“We face a problem in Barbados with smallholdings. A lot of these date back to pre-emancipation days when many non-slaves were what was described as “free persons of colour”. However, to be able to hold public office, they had to own in excess of 10 acres of land. Many free persons of colour purchased the minimum 10 acres of land and many of those titles remain with the descendants today”
The controversial Bizzy Williams brother of Sir Charles Othniel Williams is in the news again for asserting the government is to blame for the ‘spiralling price of land’. He is partially correct although it is not as simple as he suggests. A former Commissioner of Land Tax stated recently if government wants to significantly reduce the price of land it would have to release several lots into the market to satisfy current demand. This would lead to a measure of price equilibrium. It is no secret that demand for land currently outstrips supply. It is easy for Barbadians to take pot shots at the Williams brothers because they are known to be rich and therefore an easy target. The fact that both of them are outspoken means the Williams target becomes even bigger.
When analysing the issue of spiralling land prices in Barbados several factors must be considered. Successive governments have used real estate development to attract foreign direct investment (FDI) especially on the West Coast. There are also Barbadians living in the Diaspora who have been encouraged to invest in Barbados to respond to government’s insatiable need for foreign exchange. What about the ownership of large tracts of land which Amused reminded us of in the quote above and the impact it has had on freeing up land?
The debate about owning a piece of the rock will always strike an an emotive chord. Most West Indians aspire to be land owners because it satisfies a physiological need which says, I have done it, I belong! If there is the perception that the goal of being a landowner is unattainable then expect the kind of societal tension which is currently at play.
Over the years several solutions have been tossed up how we can satisfy the demand for affordable land in Barbados. There was a time in the 90s (speaking from memory) a cabinet committee established under a Barbados Labour Party government analysed the ownership mix of land as a precursor to alien land holding discussion. The consensus at the time, which has influences public policy to this day suggested to the government Barbados needed foreign investment to sustain its economic model and alien landholding legislation would have sent the wrong message to foreign investors.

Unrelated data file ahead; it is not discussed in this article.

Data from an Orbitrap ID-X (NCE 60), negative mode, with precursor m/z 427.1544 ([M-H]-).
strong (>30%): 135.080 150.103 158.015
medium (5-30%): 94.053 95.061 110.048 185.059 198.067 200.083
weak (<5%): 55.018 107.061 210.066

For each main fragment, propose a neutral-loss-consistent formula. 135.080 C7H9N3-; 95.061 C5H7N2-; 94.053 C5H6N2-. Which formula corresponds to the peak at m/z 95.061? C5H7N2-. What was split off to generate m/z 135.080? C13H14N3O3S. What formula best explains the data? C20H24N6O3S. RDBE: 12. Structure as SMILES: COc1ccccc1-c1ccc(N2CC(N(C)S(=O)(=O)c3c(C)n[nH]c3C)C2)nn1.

BU believes the issue of land affordability came to a head under the last government which rode the economic boom on the back of construction and foreign direct investment. Some believe adverse sentiment among the populace that our fields and hills was being sold out to foreigners which had the effect of driving up land price was a dynamic at play in the last general election. Perhaps the Arthur government was implementing a hybrid of the Singapore model whose economy relies on FDI supported by an open immigration policy.
Central to the discussion has to be the role given to the Town Planning Department under the laws of Barbados. There has never been a sense by BU that the Physical Development Plan was in harmony with a relevant national strategic plan to determine how our land resource is to be effectively utilized. Under the last government the strategy was to build out the economy on services, agriculture was a stepchild policy. The incumbent government has been muttering the right statements but a serious commitment to agriculture still has to emerge after 3 plus years at the helm of government. It seems the Minister of Housing has license to drop housing developments anywhere like a yard fowl would an egg. By all means build houses but shouldn’t it fit into a plan? Bizzy Williams confirmed in an interview in today’s press that he has had to stop building houses in Six Roads because the Barbados Water Authority cannot supply the water demand.
Even if Barbados had a Physical Development Plan which was efficiently informed by a national strategic plan for land use, what about the spectre of corruption? The Town Planning Department needs to be established as an independent unit, away from the control of greedy politicians. BU will always remember the reclassification of a large tract of land on the West Coast which was changed from Zone 1 and subsequently sold for millions to the benefit of David Shorey and partners. The sale, subdivision, reclassification of land is big business for the money elite and politician in Barbados, this is where meaningful change must begin. If we get the policy right the adhoc approach which currently exist will be addressed. The government must also follow through on its plan to improve the process to establish titles in Barbados which is a mess and has resulted in years of frustration for many Barbadians seeking ownership of land in the family.
What will it be, a policy of fetching the highest economic value for land? Create a land bank where price is controlled? How does our agricultural policy fit into everything? Are we serious about responding to food security given the uncertainty which is bound to escalate in a world where war is the answer over diplomacy?
A proper land policy like many of the challenges which confront our small developing nation calls out for leadership.